Axed Ferrari engine chief says he simply followed orders over design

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Former Ferrari engine chief Luca Marmorini has said that he simply did as he was told when designing the engine for the 2014 F14 T car, and does not feel that blaming the team’s poor performance on his department was fair.

Speaking to Italian journalist Leo Turrini for the first time since his departure from Maranello, Marmorini said that he had been asked by the management to make a smaller engine that would be made up for with superior aerodynamics.

However, this did not prove to be the case, with the team scoring just two podium finishes so far this season whilst the Renault and Mercedes power units have gone on to win races.

“In short, it was made ​​out that all the woes of the F14T are the fault of the power unit; as if a company with the history of Ferrari had forgotten how to make engines,” Marmorini said. “With my colleagues I packaged a power unit with a certain size, a smaller version of the Mercedes and Renault, because we were asked by the project manager of the car, Mr. Tombazis.”

“[Tombazis] said we want a very compact power unit with small radiators, because the power loss will be compensated with aerodynamic solutions that will guarantee us an advantage over the Mercedes and Renault cars.

“It’s been exactly like that, except that, when we were confronted with the competition, the horsepower was obviously less, but this was not compensated for by aerodynamics.”

Marmorini also revealed that he had spoken just twice to new team principal Marco Mattiacci: once when he arrived, and once when he left.

“In three months, I exchanged just a few words,” he said. “We saw each other twice, the first for the greetings, the second when he gave me a letter that confirmed my farewell to the company.”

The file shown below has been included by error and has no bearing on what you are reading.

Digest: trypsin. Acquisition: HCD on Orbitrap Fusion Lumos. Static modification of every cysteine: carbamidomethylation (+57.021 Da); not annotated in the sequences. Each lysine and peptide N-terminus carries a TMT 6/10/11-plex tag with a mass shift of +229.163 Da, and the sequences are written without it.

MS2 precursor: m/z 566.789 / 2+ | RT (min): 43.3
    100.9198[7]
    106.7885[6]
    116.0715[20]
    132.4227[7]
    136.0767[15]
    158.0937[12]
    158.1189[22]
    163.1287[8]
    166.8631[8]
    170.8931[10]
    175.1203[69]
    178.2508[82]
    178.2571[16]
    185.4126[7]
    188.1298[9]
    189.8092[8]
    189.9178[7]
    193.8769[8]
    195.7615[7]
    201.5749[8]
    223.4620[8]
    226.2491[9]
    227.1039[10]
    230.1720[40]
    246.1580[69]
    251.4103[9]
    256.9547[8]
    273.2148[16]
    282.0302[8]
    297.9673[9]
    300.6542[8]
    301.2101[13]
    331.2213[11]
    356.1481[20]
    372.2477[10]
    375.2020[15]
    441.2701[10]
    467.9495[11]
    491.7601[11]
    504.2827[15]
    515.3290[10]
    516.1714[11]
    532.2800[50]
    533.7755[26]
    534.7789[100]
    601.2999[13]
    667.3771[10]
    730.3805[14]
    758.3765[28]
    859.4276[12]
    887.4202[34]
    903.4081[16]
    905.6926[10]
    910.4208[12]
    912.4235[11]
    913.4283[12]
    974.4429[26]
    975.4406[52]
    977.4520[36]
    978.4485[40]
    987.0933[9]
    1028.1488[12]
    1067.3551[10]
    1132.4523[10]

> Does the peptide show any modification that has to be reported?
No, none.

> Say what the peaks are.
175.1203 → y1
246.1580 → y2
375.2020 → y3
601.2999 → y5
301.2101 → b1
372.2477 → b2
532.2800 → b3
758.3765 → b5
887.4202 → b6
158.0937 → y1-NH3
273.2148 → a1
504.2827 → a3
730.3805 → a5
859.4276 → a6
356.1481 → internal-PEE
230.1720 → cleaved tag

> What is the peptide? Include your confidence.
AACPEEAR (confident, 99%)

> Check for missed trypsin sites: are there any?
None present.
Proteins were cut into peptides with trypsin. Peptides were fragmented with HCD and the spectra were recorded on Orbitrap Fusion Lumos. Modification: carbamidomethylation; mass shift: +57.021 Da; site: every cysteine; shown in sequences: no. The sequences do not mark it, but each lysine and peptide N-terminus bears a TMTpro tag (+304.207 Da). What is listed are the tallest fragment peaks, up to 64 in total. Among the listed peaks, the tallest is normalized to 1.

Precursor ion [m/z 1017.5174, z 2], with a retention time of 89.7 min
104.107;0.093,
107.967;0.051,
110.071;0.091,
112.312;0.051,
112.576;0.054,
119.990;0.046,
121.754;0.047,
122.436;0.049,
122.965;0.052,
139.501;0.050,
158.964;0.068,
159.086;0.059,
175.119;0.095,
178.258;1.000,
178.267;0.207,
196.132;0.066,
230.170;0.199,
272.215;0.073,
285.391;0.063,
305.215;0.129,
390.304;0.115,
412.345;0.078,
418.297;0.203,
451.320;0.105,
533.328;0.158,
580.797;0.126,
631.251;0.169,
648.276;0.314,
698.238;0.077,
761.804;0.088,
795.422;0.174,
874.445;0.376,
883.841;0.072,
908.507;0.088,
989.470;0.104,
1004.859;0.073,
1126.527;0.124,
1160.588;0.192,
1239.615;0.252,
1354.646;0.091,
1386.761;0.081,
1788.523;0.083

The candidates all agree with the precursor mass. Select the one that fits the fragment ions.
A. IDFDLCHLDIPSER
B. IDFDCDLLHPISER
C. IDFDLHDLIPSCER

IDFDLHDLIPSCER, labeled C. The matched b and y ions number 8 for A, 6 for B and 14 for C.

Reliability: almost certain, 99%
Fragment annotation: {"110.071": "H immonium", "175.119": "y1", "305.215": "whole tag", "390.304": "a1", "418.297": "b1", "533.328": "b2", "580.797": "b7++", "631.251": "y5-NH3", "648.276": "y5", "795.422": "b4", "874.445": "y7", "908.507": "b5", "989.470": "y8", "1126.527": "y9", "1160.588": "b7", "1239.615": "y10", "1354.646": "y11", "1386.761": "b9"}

Marmorini confirmed that he is not looking to return to Formula 1 at any time soon, but that his stance could yet change.

In the ‘year of the power unit’, Ferrari has clearly been a step behind. The team will be hoping to finish the season inside the top three in the constructors’ championship before focusing on getting back to the very front of the field in 2015.

Valtteri Bottas wins chaotic season-opening F1 Austrian Grand Prix

Mark Thompson/Getty Images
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SPIELBERG, Austria — Valtteri Bottas won a chaotic season-opening F1 Austrian Grand Prix while six-time series champion Lewis Hamilton finished fourth after getting a late time penalty Sunday.

The Formula One race was interrupted three times by a safety car, and nine of 20 drivers abandoned, including both Red Bulls of Max Verstappen and Alexander Albon – who tried to overtake Hamilton on the outside with 10 laps left, touched wheels and flew off track.

Hamilton was given a 5-second time penalty for causing the collision, having earlier been hit with a three-place grid penalty after an incident in Saturday’s qualifying was reviewed by stewards.

SHOW OF SUPPORT: Drivers take knee before race

Bottas led all 71 laps in the eighth victory of his career. It was the second consecutive victory in the season opener for the Finn, though he won four months earlier in 2019 after this season’s start was delayed by the novel coronavirus (COVID-19) pandemic.

Lando Norris of McLaren F1 celebrates after his first podium finish (Mark Thompson/Getty Images).

Bottas started from pole position and Hamilton from fifth, but it looked like a straight fight between the two Mercedes drivers as has been the case so often in recent years.

But late drama in Spielberg ensured otherwise and Hamilton’s time penalty meant Charles Leclerc took second place for Ferrari, and Lando Norris sent McLaren’s garage into raptures – and threw all social distancing rules out of the window amid the euphoria – with third place.

It was the 20-year-old British driver’s first career podium, and his superb final lap was the fastest of a dramatic season opener.

Norris became the youngest British driver to secure a podium finish and the third-youngest ever in Formula One.

Valtteri Bottas leads Mercedes teammate Lewis Hamilton during the Formula One Grand Prix of Austria (Mark Thompson/Getty Images).